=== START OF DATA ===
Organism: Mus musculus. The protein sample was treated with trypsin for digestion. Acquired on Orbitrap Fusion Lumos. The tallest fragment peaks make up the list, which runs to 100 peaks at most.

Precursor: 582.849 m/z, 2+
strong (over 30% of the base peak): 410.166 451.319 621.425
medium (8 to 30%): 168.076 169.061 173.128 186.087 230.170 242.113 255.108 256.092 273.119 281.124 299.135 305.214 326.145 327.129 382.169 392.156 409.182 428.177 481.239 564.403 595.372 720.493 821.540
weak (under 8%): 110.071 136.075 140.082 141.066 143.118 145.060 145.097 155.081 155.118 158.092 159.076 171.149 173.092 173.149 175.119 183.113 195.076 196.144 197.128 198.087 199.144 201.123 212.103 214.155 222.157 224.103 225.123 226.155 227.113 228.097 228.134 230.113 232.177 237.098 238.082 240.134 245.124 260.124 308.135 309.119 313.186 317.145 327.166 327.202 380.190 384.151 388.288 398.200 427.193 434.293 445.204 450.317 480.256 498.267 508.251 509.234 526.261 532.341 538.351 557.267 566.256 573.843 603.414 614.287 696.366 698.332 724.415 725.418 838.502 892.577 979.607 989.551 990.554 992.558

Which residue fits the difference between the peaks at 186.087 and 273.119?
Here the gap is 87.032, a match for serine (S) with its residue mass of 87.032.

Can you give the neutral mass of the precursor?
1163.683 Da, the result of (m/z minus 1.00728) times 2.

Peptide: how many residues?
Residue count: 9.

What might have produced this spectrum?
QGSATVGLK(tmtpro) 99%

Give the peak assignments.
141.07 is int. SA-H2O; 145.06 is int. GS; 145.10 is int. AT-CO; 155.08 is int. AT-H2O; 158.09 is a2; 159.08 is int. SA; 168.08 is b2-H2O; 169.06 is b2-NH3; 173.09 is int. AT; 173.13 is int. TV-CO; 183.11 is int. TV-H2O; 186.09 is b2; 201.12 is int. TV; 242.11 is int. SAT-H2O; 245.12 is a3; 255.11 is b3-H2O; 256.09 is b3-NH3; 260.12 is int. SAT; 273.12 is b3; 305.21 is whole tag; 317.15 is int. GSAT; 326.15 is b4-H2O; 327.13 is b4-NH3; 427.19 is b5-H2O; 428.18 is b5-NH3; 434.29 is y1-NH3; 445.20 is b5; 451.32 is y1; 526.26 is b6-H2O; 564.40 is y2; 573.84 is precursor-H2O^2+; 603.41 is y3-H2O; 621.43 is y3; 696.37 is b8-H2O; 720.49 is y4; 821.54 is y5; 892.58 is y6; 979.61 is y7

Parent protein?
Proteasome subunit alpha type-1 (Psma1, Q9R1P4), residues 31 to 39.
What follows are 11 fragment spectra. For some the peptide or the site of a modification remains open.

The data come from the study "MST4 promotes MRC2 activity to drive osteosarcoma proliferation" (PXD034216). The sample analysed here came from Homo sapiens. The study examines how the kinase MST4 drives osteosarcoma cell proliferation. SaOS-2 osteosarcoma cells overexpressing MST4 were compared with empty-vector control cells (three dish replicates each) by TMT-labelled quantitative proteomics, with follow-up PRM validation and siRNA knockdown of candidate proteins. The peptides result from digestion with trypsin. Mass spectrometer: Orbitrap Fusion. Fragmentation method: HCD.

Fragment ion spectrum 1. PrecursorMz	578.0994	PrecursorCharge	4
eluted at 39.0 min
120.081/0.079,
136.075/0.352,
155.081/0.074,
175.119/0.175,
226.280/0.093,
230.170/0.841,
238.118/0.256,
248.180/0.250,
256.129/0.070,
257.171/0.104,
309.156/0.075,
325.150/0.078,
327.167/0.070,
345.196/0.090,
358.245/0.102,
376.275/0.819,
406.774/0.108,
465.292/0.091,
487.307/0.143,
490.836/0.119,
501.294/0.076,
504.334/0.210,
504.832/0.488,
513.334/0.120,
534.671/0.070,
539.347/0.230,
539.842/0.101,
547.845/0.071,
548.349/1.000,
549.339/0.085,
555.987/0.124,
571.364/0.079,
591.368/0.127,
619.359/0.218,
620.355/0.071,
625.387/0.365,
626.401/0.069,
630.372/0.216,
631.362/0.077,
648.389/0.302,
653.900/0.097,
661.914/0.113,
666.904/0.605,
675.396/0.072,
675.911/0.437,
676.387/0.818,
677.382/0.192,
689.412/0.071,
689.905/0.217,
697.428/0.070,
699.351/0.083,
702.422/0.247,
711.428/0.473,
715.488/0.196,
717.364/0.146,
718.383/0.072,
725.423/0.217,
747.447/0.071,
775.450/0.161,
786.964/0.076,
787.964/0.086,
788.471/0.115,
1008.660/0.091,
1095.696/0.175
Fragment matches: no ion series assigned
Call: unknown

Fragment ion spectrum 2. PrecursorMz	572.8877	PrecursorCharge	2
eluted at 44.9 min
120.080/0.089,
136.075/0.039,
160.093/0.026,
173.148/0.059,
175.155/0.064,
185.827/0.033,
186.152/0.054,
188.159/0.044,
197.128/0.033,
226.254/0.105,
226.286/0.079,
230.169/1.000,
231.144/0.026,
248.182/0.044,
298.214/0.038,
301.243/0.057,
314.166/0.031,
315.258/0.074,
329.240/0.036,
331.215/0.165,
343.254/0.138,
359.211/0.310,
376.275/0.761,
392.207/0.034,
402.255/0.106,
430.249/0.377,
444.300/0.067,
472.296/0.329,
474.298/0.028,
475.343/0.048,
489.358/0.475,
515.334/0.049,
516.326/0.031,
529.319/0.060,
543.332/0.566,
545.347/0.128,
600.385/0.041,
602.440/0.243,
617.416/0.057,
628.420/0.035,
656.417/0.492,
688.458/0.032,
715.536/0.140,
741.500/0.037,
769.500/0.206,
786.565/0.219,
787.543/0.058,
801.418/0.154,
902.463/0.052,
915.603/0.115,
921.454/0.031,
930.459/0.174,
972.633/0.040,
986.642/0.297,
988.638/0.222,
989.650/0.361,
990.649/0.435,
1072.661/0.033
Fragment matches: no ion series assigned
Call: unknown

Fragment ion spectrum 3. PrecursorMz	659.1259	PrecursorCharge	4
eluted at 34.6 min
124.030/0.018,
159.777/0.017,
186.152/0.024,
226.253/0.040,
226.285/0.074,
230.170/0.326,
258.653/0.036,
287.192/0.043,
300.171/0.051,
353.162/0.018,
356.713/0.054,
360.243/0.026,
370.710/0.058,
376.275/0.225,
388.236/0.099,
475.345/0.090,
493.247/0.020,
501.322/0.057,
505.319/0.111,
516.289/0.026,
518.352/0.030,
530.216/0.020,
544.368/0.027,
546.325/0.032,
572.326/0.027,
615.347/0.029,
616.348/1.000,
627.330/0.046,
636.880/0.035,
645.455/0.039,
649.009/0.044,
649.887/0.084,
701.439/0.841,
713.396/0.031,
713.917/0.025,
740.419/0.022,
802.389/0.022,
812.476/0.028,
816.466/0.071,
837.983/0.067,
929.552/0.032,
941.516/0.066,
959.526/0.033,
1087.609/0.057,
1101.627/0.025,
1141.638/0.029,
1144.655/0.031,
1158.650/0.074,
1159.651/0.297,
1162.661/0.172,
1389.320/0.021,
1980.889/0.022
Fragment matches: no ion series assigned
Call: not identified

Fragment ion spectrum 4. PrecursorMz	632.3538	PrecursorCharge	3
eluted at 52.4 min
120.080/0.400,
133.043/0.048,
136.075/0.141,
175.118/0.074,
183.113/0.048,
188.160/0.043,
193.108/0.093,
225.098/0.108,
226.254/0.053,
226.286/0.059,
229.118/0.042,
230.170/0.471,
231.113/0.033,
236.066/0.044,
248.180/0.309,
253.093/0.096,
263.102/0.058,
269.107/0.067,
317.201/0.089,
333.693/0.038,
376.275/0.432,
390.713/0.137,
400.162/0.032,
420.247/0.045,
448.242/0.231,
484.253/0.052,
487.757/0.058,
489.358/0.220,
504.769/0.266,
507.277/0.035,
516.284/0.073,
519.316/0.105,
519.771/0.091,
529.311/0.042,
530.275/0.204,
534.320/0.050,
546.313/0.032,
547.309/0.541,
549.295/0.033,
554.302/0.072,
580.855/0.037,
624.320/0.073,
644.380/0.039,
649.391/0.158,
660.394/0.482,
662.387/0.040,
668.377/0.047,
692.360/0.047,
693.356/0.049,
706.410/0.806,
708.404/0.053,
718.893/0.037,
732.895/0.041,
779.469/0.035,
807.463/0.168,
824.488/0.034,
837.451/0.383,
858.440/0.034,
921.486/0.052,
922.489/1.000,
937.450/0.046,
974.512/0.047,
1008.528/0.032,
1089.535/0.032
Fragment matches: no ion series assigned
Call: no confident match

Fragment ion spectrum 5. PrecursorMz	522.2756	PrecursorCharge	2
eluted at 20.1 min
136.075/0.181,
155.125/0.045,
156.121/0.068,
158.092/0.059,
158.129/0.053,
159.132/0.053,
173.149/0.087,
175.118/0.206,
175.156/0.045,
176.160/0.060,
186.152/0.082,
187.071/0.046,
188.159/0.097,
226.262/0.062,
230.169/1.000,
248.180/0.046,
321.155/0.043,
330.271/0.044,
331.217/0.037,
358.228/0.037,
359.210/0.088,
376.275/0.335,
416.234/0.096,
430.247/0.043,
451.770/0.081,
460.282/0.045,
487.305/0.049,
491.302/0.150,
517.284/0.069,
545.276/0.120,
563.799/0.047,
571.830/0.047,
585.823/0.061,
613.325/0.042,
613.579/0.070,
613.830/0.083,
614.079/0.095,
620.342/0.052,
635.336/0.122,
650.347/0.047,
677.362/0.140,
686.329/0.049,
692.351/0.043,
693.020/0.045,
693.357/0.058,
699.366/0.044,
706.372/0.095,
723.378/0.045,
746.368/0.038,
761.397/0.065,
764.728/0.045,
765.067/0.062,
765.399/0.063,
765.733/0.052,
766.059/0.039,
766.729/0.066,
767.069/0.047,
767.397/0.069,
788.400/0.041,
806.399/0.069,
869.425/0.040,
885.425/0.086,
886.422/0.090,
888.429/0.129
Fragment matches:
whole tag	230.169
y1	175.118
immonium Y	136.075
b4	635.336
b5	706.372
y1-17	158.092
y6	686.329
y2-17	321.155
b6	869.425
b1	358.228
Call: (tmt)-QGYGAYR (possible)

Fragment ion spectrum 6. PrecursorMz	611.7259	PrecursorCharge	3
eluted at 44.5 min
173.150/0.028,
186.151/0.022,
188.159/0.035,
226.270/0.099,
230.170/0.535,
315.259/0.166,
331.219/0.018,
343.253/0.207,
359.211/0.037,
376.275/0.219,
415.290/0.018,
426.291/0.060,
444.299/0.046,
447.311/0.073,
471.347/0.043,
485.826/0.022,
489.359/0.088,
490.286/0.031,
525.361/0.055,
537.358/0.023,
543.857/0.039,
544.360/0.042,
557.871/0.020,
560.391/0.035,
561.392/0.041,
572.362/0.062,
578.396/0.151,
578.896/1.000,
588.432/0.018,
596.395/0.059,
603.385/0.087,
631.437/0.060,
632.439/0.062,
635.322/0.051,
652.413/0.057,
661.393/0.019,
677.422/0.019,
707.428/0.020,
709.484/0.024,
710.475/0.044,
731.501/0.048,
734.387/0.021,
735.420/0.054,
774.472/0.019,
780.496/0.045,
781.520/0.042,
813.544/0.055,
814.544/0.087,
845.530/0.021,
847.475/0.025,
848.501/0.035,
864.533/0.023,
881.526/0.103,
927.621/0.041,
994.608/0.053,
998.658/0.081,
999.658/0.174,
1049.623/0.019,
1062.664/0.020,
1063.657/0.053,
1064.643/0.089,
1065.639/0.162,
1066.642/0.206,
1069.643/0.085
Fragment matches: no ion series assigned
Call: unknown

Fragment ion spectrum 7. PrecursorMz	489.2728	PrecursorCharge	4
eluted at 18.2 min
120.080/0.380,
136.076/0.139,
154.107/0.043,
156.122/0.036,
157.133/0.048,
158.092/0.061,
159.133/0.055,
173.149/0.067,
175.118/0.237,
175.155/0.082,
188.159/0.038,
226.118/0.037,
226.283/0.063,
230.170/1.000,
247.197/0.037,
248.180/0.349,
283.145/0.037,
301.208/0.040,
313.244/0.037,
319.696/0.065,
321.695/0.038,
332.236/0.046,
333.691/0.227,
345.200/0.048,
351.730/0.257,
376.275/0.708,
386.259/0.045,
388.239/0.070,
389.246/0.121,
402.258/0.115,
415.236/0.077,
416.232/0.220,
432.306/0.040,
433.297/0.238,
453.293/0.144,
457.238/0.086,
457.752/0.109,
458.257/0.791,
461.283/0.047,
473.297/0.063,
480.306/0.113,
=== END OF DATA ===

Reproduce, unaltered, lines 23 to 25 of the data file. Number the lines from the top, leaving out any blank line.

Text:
136.075/0.352,
155.081/0.074,
175.119/0.175,